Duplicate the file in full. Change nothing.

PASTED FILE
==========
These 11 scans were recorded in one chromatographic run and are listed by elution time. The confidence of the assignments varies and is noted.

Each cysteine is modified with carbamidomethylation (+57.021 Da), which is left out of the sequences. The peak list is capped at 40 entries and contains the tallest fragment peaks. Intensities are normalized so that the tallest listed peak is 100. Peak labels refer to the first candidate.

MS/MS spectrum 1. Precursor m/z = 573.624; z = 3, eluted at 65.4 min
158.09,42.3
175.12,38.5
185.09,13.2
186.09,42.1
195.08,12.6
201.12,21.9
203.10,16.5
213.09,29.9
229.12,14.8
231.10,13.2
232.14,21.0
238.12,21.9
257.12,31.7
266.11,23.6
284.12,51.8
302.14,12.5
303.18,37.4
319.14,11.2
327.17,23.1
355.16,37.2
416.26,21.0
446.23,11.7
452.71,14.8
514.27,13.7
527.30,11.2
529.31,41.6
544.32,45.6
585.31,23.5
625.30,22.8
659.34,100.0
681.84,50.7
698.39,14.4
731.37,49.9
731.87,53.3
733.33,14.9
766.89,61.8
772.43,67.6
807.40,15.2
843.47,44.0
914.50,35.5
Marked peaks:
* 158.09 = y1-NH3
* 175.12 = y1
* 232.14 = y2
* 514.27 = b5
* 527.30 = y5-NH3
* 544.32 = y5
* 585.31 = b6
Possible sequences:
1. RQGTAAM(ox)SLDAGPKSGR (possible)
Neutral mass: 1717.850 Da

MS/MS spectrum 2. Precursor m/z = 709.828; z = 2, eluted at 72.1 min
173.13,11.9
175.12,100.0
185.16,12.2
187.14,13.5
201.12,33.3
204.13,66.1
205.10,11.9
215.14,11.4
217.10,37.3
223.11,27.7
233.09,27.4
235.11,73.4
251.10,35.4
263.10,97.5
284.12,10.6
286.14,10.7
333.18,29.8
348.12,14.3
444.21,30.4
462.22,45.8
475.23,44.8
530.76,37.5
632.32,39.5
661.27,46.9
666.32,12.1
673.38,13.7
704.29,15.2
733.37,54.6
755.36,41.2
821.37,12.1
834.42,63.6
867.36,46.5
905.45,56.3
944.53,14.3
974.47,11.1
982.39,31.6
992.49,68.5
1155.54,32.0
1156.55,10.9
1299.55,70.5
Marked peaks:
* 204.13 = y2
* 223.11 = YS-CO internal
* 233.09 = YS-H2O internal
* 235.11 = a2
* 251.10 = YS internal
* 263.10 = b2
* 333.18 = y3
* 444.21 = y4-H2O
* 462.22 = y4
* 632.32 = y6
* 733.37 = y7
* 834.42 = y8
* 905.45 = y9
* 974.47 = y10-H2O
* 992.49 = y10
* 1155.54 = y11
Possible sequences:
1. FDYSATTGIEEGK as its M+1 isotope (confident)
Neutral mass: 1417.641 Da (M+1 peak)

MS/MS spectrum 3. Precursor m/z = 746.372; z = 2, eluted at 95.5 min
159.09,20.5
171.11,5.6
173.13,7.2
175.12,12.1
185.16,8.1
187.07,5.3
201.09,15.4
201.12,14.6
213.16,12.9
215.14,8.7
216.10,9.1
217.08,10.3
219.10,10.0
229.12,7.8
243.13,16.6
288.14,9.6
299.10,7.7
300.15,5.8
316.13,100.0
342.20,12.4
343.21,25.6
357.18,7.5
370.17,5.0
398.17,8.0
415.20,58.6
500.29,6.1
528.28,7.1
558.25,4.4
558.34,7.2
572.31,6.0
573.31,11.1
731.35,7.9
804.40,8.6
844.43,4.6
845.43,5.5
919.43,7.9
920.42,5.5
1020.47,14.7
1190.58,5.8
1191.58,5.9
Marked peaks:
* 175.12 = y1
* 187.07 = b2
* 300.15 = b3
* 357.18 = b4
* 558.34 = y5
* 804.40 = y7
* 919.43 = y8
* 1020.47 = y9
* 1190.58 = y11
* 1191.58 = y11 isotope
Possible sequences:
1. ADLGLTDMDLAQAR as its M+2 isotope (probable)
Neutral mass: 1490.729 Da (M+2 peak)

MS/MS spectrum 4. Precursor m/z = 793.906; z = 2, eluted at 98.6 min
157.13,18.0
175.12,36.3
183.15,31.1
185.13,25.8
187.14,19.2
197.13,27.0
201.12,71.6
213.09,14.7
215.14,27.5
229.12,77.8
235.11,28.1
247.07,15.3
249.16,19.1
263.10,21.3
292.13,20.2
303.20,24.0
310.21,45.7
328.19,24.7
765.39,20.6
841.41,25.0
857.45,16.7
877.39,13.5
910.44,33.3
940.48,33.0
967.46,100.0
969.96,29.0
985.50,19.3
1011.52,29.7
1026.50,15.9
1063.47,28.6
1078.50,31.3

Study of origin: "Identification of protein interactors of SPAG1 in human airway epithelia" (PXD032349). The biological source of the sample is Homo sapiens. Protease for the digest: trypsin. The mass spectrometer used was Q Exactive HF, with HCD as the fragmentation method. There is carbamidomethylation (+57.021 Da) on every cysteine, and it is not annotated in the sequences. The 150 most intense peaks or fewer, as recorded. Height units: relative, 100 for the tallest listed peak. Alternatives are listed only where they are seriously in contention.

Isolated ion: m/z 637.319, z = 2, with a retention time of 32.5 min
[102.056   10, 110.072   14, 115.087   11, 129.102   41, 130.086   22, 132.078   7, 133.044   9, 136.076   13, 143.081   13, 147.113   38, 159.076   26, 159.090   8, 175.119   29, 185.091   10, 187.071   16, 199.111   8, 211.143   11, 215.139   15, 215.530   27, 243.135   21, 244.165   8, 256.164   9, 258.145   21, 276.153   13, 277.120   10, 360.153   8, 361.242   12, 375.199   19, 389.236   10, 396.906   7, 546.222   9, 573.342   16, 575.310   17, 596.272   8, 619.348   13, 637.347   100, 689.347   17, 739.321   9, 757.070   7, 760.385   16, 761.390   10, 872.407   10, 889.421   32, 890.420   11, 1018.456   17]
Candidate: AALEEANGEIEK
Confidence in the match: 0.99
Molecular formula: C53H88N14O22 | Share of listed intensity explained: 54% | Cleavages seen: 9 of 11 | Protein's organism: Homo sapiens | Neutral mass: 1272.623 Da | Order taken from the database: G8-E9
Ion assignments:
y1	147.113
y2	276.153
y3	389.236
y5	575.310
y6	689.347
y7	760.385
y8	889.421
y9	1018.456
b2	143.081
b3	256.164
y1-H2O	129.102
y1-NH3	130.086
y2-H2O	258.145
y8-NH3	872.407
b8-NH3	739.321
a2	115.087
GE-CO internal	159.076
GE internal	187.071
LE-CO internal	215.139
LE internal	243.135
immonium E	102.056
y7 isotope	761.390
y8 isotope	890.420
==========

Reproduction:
These 11 scans were recorded in one chromatographic run and are listed by elution time. The confidence of the assignments varies and is noted.

Each cysteine is modified with carbamidomethylation (+57.021 Da), which is left out of the sequences. The peak list is capped at 40 entries and contains the tallest fragment peaks. Intensities are normalized so that the tallest listed peak is 100. Peak labels refer to the first candidate.

MS/MS spectrum 1. Precursor m/z = 573.624; z = 3, eluted at 65.4 min
158.09,42.3
175.12,38.5
185.09,13.2
186.09,42.1
195.08,12.6
201.12,21.9
203.10,16.5
213.09,29.9
229.12,14.8
231.10,13.2
232.14,21.0
238.12,21.9
257.12,31.7
266.11,23.6
284.12,51.8
302.14,12.5
303.18,37.4
319.14,11.2
327.17,23.1
355.16,37.2
416.26,21.0
446.23,11.7
452.71,14.8
514.27,13.7
527.30,11.2
529.31,41.6
544.32,45.6
585.31,23.5
625.30,22.8
659.34,100.0
681.84,50.7
698.39,14.4
731.37,49.9
731.87,53.3
733.33,14.9
766.89,61.8
772.43,67.6
807.40,15.2
843.47,44.0
914.50,35.5
Marked peaks:
* 158.09 = y1-NH3
* 175.12 = y1
* 232.14 = y2
* 514.27 = b5
* 527.30 = y5-NH3
* 544.32 = y5
* 585.31 = b6
Possible sequences:
1. RQGTAAM(ox)SLDAGPKSGR (possible)
Neutral mass: 1717.850 Da

MS/MS spectrum 2. Precursor m/z = 709.828; z = 2, eluted at 72.1 min
173.13,11.9
175.12,100.0
185.16,12.2
187.14,13.5
201.12,33.3
204.13,66.1
205.10,11.9
215.14,11.4
217.10,37.3
223.11,27.7
233.09,27.4
235.11,73.4
251.10,35.4
263.10,97.5
284.12,10.6
286.14,10.7
333.18,29.8
348.12,14.3
444.21,30.4
462.22,45.8
475.23,44.8
530.76,37.5
632.32,39.5
661.27,46.9
666.32,12.1
673.38,13.7
704.29,15.2
733.37,54.6
755.36,41.2
821.37,12.1
834.42,63.6
867.36,46.5
905.45,56.3
944.53,14.3
974.47,11.1
982.39,31.6
992.49,68.5
1155.54,32.0
1156.55,10.9
1299.55,70.5
Marked peaks:
* 204.13 = y2
* 223.11 = YS-CO internal
* 233.09 = YS-H2O internal
* 235.11 = a2
* 251.10 = YS internal
* 263.10 = b2
* 333.18 = y3
* 444.21 = y4-H2O
* 462.22 = y4
* 632.32 = y6
* 733.37 = y7
* 834.42 = y8
* 905.45 = y9
* 974.47 = y10-H2O
* 992.49 = y10
* 1155.54 = y11
Possible sequences:
1. FDYSATTGIEEGK as its M+1 isotope (confident)
Neutral mass: 1417.641 Da (M+1 peak)

MS/MS spectrum 3. Precursor m/z = 746.372; z = 2, eluted at 95.5 min
159.09,20.5
171.11,5.6
173.13,7.2
175.12,12.1
185.16,8.1
187.07,5.3
201.09,15.4
201.12,14.6
213.16,12.9
215.14,8.7
216.10,9.1
217.08,10.3
219.10,10.0
229.12,7.8
243.13,16.6
288.14,9.6
299.10,7.7
300.15,5.8
316.13,100.0
342.20,12.4
343.21,25.6
357.18,7.5
370.17,5.0
398.17,8.0
415.20,58.6
500.29,6.1
528.28,7.1
558.25,4.4
558.34,7.2
572.31,6.0
573.31,11.1
731.35,7.9
804.40,8.6
844.43,4.6
845.43,5.5
919.43,7.9
920.42,5.5
1020.47,14.7
1190.58,5.8
1191.58,5.9
Marked peaks:
* 175.12 = y1
* 187.07 = b2
* 300.15 = b3
* 357.18 = b4
* 558.34 = y5
* 804.40 = y7
* 919.43 = y8
* 1020.47 = y9
* 1190.58 = y11
* 1191.58 = y11 isotope
Possible sequences:
1. ADLGLTDMDLAQAR as its M+2 isotope (probable)
Neutral mass: 1490.729 Da (M+2 peak)

MS/MS spectrum 4. Precursor m/z = 793.906; z = 2, eluted at 98.6 min
157.13,18.0
175.12,36.3
183.15,31.1
185.13,25.8
187.14,19.2
197.13,27.0
201.12,71.6
213.09,14.7
215.14,27.5
229.12,77.8
235.11,28.1
247.07,15.3
249.16,19.1
263.10,21.3
292.13,20.2
303.20,24.0
310.21,45.7
328.19,24.7
765.39,20.6
841.41,25.0
857.45,16.7
877.39,13.5
910.44,33.3
940.48,33.0
967.46,100.0
969.96,29.0
985.50,19.3
1011.52,29.7
1026.50,15.9
1063.47,28.6
1078.50,31.3

Study of origin: "Identification of protein interactors of SPAG1 in human airway epithelia" (PXD032349). The biological source of the sample is Homo sapiens. Protease for the digest: trypsin. The mass spectrometer used was Q Exactive HF, with HCD as the fragmentation method. There is carbamidomethylation (+57.021 Da) on every cysteine, and it is not annotated in the sequences. The 150 most intense peaks or fewer, as recorded. Height units: relative, 100 for the tallest listed peak. Alternatives are listed only where they are seriously in contention.

Isolated ion: m/z 637.319, z = 2, with a retention time of 32.5 min
[102.056   10, 110.072   14, 115.087   11, 129.102   41, 130.086   22, 132.078   7, 133.044   9, 136.076   13, 143.081   13, 147.113   38, 159.076   26, 159.090   8, 175.119   29, 185.091   10, 187.071   16, 199.111   8, 211.143   11, 215.139   15, 215.530   27, 243.135   21, 244.165   8, 256.164   9, 258.145   21, 276.153   13, 277.120   10, 360.153   8, 361.242   12, 375.199   19, 389.236   10, 396.906   7, 546.222   9, 573.342   16, 575.310   17, 596.272   8, 619.348   13, 637.347   100, 689.347   17, 739.321   9, 757.070   7, 760.385   16, 761.390   10, 872.407   10, 889.421   32, 890.420   11, 1018.456   17]
Candidate: AALEEANGEIEK
Confidence in the match: 0.99
Molecular formula: C53H88N14O22 | Share of listed intensity explained: 54% | Cleavages seen: 9 of 11 | Protein's organism: Homo sapiens | Neutral mass: 1272.623 Da | Order taken from the database: G8-E9
Ion assignments:
y1	147.113
y2	276.153
y3	389.236
y5	575.310
y6	689.347
y7	760.385
y8	889.421
y9	1018.456
b2	143.081
b3	256.164
y1-H2O	129.102
y1-NH3	130.086
y2-H2O	258.145
y8-NH3	872.407
b8-NH3	739.321
a2	115.087
GE-CO internal	159.076
GE internal	187.071
LE-CO internal	215.139
LE internal	243.135
immonium E	102.056
y7 isotope	761.390
y8 isotope	890.420